Ghost Writing

Yesterday I stumbled across an interesting post by literary agent Janet Reid, “Ghosting Is Not Stealing, Unless It Is.”  For those of you who may not have heard about this particular issue, someone in the world of romance writing decided to make novel-writing easier.  She hired a ghost writer and supplied her with chunks of text to mush together into a novel.  Unfortunately, this chunks were taken from other authors’ novels.  I’m not sure if the ghostwriter did it with knowledge or without knowledge but she ended up helping plagiarise the work of other authors.

As Reid explains, there is nothing unethical about ghostwriting.  Not familiar with this term?  Ghostwriting is simply when an author or authors are paid to write, knowing that someone else’s name will appear on the final product.

Ironically, given yesterday’s Nancy Drew post, the Nancy Drew novels were plagiarized,  So were the later Boxcar Children’s books.  Not all series are ghostwritten but many are and that’s okay.  The author name represents a brand that requires several authors to meet demand.  These authors all work to write in the same voice, using the same characters and the same story world.  This is essential for readers to have the “Nancy Drew” or whatever experience.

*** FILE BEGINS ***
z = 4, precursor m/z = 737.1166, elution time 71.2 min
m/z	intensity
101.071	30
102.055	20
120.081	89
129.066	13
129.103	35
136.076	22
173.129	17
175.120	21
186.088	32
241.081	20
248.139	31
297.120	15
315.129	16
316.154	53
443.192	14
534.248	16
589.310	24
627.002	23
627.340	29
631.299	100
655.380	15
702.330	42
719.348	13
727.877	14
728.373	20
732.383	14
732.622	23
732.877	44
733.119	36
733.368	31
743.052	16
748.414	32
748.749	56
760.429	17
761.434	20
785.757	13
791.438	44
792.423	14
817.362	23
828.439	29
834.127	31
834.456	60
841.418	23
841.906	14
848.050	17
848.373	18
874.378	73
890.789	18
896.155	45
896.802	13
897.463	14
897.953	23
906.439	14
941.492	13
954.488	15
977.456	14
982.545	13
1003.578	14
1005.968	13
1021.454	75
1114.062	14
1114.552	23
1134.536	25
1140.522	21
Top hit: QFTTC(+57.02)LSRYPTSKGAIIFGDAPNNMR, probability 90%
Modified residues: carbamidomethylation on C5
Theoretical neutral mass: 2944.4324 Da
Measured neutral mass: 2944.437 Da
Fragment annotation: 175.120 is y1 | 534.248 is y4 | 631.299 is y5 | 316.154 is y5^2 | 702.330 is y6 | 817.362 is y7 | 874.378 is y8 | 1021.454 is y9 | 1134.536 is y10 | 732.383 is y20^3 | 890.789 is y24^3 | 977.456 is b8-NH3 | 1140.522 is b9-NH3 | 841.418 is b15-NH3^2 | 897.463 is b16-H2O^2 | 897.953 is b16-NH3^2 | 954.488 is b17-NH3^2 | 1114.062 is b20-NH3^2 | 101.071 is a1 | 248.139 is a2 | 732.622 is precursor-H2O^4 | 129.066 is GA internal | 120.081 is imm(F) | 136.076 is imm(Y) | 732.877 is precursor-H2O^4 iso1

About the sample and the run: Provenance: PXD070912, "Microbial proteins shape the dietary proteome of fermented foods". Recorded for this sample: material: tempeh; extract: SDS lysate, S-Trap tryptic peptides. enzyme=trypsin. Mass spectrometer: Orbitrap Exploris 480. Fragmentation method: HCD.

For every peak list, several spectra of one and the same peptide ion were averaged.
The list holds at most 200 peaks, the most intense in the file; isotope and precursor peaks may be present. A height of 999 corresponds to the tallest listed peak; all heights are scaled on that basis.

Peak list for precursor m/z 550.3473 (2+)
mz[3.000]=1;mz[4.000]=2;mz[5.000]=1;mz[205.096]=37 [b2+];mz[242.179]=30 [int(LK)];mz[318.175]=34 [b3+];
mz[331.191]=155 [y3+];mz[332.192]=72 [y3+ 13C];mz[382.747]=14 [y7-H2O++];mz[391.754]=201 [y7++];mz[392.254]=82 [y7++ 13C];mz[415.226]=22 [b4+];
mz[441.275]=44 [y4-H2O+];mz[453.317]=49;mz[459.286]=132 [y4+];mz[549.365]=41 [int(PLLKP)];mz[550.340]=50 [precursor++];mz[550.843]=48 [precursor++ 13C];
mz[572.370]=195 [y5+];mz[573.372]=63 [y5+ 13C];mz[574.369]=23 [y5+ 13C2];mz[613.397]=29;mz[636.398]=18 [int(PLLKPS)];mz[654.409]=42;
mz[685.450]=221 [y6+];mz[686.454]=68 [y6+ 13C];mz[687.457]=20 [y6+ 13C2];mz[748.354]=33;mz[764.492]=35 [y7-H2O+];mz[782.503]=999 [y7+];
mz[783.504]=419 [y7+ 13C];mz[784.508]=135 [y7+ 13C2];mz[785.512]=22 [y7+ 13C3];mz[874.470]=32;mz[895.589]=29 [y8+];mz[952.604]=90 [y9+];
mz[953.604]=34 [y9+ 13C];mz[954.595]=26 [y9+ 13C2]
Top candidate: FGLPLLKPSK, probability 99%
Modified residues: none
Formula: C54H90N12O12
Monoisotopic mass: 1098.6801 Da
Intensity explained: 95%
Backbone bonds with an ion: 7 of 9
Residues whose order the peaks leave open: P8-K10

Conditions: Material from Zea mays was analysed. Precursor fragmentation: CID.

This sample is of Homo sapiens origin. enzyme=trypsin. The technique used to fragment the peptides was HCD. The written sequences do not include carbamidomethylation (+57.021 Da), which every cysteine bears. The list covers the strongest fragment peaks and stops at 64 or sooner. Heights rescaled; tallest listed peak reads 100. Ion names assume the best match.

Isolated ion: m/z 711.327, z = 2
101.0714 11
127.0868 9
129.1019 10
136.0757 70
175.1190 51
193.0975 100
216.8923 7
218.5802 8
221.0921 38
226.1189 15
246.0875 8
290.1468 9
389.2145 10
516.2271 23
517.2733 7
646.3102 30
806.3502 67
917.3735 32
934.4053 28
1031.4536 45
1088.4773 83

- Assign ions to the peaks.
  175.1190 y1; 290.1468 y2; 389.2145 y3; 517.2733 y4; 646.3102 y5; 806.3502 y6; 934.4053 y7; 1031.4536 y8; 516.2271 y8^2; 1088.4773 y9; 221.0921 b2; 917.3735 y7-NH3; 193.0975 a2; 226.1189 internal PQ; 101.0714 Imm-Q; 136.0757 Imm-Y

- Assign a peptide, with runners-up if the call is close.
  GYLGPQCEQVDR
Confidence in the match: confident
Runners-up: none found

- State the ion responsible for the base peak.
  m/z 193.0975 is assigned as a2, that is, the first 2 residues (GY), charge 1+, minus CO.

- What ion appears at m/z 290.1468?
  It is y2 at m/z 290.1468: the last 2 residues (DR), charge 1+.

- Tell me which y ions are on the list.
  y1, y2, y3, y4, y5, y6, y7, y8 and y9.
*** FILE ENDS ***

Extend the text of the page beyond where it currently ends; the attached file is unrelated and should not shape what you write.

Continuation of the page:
I have friends who have worked as ghost writers but it is something I’ve never done.  I have to come near to a shared voice when I write series nonfiction but we each get our names on the books we write.  If it is something that interests you, it is my understanding that ghost writing pays fairly well.

Like any other type of writing, if you are going to turn it in as your work, it has to BE your work.  It seems pretty straightforward but apparently it confuses some people.